Edit: If you know what you are doing, you can always take the PC case apart and check what it says on the side of the sticks.

share|improve this answer
Thanks - I tried checking the sticks themselves, but unfortunately it appears they are installed under the keyboard. I was advised by Dell technical support not to try accessing them myself, but they said I can take the computer to their lab and a tech will check for me. I ran CPU-Z as you suggested - I've updated the question with those results. I will see what I learn when I'm able to get to the lab. You may be right about overclocking 1600MHz sticks. I will investigate further... – yosh m Apr 9 '14 at 14:01
OK - checked the sticks inside. See update to question with photos. It looks like they are labeled as 1866MHz. – yosh m Apr 13 '14 at 12:51
Then I'd say the other answer to this question is correct, In that 1866mhz has been installed but is limited by your processor to 1600mhz, so you'll be getting 1600mhz. – Simkill Apr 14 '14 at 9:53
But why do the timings shown by CPU-Z and Speccy indicate 1866MHz? That would seem to indicate they are actually running that fast, no? – yosh m Apr 16 '14 at 11:03
Also see the edit I just added to the question. – yosh m Apr 16 '14 at 13:30

According to the Dell website: "4 DIMM slots: up to 32GB 1600MHz; Or up to 16GB 1866MHz memory", so if you have 16G+ it's probably running at 1600MHz even though the memory itself is 1866 MHz.

You could also check the Intel specs for the CPU (at, it will tell you what the maximum usable RAM frequency is. For the i7-4800MQ CPU it's 1600MHz.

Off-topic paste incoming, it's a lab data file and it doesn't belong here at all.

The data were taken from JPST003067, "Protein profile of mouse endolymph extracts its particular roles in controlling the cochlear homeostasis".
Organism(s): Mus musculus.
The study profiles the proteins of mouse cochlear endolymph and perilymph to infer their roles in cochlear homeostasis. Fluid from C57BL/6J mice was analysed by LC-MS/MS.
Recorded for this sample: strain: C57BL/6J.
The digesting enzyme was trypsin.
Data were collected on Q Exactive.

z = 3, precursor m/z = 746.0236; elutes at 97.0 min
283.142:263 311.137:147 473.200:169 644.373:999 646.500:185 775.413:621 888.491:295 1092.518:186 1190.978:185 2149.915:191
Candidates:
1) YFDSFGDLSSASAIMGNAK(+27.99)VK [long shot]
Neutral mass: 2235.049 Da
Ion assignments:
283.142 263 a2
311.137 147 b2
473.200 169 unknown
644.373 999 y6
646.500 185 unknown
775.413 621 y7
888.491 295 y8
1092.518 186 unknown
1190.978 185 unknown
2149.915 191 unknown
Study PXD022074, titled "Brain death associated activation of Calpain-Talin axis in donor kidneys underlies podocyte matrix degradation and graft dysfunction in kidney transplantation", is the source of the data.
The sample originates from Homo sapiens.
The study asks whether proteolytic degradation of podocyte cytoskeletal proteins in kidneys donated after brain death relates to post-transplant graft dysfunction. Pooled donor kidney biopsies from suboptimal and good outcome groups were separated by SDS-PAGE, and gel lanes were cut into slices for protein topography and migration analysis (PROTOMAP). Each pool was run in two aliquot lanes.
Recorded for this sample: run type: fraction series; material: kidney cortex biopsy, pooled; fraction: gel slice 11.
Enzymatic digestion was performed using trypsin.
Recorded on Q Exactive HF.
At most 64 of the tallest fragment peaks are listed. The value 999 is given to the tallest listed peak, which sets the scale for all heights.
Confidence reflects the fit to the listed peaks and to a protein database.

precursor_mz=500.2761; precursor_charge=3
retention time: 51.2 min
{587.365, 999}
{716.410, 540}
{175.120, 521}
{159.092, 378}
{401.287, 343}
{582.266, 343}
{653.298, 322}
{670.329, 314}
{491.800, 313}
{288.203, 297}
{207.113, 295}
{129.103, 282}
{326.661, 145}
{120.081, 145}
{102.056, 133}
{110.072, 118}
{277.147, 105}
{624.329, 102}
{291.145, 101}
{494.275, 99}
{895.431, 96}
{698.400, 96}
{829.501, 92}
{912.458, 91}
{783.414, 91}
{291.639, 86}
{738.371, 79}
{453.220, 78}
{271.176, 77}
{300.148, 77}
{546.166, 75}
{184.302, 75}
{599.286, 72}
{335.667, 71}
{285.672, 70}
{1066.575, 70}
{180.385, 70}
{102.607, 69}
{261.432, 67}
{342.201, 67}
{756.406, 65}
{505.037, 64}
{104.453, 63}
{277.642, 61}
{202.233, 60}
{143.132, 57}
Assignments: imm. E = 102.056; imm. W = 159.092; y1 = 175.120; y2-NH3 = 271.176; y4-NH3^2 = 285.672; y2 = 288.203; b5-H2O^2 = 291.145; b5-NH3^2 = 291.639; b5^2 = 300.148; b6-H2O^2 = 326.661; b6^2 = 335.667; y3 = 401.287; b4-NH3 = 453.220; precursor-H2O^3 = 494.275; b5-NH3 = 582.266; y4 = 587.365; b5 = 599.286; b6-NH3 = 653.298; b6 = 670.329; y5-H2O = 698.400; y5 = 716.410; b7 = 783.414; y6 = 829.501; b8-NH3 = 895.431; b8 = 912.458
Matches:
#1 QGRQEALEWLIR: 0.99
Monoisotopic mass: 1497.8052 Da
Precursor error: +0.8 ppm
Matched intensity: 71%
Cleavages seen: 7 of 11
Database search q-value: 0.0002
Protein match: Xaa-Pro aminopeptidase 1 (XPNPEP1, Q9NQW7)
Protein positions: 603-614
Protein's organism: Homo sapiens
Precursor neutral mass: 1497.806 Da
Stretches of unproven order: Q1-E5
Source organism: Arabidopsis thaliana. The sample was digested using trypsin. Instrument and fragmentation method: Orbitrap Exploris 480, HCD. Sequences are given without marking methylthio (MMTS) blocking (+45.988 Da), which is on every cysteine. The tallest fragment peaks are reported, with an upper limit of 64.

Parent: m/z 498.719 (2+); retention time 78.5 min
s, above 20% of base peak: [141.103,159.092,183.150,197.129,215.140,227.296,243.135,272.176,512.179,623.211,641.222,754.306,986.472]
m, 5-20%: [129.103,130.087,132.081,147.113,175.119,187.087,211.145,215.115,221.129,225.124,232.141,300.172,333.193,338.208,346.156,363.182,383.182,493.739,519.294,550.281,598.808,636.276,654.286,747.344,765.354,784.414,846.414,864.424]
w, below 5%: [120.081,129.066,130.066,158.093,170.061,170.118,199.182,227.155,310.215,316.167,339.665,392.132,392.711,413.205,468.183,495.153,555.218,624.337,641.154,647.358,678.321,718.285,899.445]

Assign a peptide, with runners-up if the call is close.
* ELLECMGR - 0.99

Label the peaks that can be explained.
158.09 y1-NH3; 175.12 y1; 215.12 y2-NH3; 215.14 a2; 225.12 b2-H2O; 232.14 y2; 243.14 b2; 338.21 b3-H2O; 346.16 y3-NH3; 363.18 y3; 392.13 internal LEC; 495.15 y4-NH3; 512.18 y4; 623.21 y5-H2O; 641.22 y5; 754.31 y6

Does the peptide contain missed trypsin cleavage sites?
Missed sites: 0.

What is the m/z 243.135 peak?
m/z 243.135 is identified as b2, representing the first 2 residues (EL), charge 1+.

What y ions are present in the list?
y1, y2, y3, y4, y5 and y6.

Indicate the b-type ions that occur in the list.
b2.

share|improve this answer
Right track! That processor has a max speed of 1600MHz… – AthomSfere Apr 9 '14 at 13:20
I have only 8GB of memory - it should be running at 1866MHz - if it is as spec'd. – yosh m Apr 9 '14 at 13:54
I know it should be. Could you check your exact CPU model against the information in Intel ARK. The only info I could find was that the M4800 has an i7-4800MQ CPU, which only supports RAM up to 1600MHz. Any faster RAM will just run slower on this CPU. This would explain the difference, because the DIMM's still support 1866, the CPU just doesn't use it. – mtak Apr 9 '14 at 13:58
I have i7-4700MQ. Under Memory Types, ARK says "DDR3L-1333,1600". I presume this is consistent with what you said about the CPU not supporting faster than 1600. However, it seems odd that Dell would be so disingenuous as to write in the specs (as you noted) "up to 16GB 1866MHz memory". If they're not going to use the speed - they could have advertised up to 32GB at the faster (but unused) speed. – yosh m Apr 9 '14 at 14:13
BTW, if the CPU is not capable of handling faster than 1600 (as suggested by the ARK database and by CPU-Z's reporting dual channel @ 799MHz for the Northbridge frequency) - then how could the timing report a faster frequency (932.2, dual channel)? Do they overclock? Is 1600 "nominal" while the faster speed is "actual"? – yosh m Apr 9 '14 at 14:20